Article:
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Hyde Park, Woodlawn, South Shore

Hyde Park Kids Can Get Their Spooky Fix At Free, Drive-In Haunted House

A pandemic-friendly haunted house will be held Thursday-Saturday in the parking lot of the Church of Jesus Christ of Latter Day Saints, 5200 S. University Ave.

A child receives a shot at last year's haunted house organized by Hyde Parker Linda Pope.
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HYDE PARK — The coronavirus pandemic isn’t scaring away Hyde Parkers from organizing a free, drive-in haunted house for children this week.

Time slots are available 6:30–8:30 p.m. Thursday-Saturday for the haunted house, which will be held at the Church of Jesus Christ of Latter Day Saints, 5200 S. University Ave.

Families with at least one child younger than 16 years old must register for free through Google Forms ahead of time.

Credit: Provided
A volunteer dressed up as a plague doctor poses for a picture during the 2019 haunted house.

The event is kid-friendly and will not feature blood or gore, but it will still be “super scary and fun,” said Hyde Park resident Linda Pope. Pope and her husband are organizing and funding the haunted house.

Music and scary noises will be broadcast through car radios to keep noise down in the neighborhood, and volunteers will not touch families’ cars as they try and scare the children inside.

One of the church parking lots will be used as a staging area, while the other will host groups of about 15 cars at a time for the haunted house program.

The event gives kids an opportunity for safe fun “in this time where everything is upended and nothing seems normal,” Pope said. “We’re trying to bring joy and happiness to their lives through Halloween like they normally would get.”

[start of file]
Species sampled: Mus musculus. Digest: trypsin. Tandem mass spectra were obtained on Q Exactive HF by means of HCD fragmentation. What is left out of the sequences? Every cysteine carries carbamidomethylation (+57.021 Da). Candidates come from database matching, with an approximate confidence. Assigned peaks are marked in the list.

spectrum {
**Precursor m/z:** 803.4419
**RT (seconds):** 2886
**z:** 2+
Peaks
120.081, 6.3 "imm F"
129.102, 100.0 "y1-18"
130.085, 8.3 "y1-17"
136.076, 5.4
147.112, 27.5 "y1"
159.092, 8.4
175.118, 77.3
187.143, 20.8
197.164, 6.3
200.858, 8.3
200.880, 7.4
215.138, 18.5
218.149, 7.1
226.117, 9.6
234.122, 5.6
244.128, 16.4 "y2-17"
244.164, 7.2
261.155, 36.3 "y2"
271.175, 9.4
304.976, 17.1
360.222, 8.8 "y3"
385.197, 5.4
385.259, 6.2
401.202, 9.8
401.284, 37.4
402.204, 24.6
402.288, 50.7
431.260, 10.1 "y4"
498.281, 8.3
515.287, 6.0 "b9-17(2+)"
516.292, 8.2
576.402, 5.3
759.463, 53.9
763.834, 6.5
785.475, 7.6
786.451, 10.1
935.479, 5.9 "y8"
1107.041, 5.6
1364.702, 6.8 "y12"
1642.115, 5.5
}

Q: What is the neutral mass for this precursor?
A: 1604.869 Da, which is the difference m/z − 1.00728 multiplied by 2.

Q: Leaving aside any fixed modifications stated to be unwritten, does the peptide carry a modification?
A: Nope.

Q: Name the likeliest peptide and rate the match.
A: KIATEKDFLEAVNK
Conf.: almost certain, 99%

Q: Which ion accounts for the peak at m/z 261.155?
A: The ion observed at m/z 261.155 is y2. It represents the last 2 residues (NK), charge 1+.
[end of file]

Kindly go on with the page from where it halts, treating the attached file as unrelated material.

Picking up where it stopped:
If this week’s “experiment” goes well, organizers may bring the haunted house back for another weekend before Halloween.

Earlier this month, Mayor Lori Lightfoot announced a “Halloweek” of safe events and giveaways throughout the city.

Trick-or-treating and other “minimal” Halloween celebrations are also allowed if participants follow these rules:

  • Everyone, including people giving out candy, must wear a face covering. Costume masks don’t count.
  • If you plan to give out candy, leave a light on or put up a sign in your window indicating your home is participating in safe trick-or-treating.
  • Maintain social distancing and have hand sanitizer available. 
  • Keep it moving. Don’t congregate in front of one stoop or on the sidewalk.
  • Make sure kids only eat candy after washing their hands when they get home.
  • No in-person haunted houses, which health Commissioner Dr. Allison Arwady described as “truly spooky” due to their potential germ-spreading.
  • Keep your trick-or-treating crew to six people or fewer. Sticking to members of your household or quarantine “bubble” is recommended.
  • No house parties. “We are more worried about adults indoors than children outdoors trick or treating,” Arwady said.

Block Club Chicago’s coronavirus coverage is free for all readers. Block Club is an independent, 501(c)(3), journalist-run newsroom.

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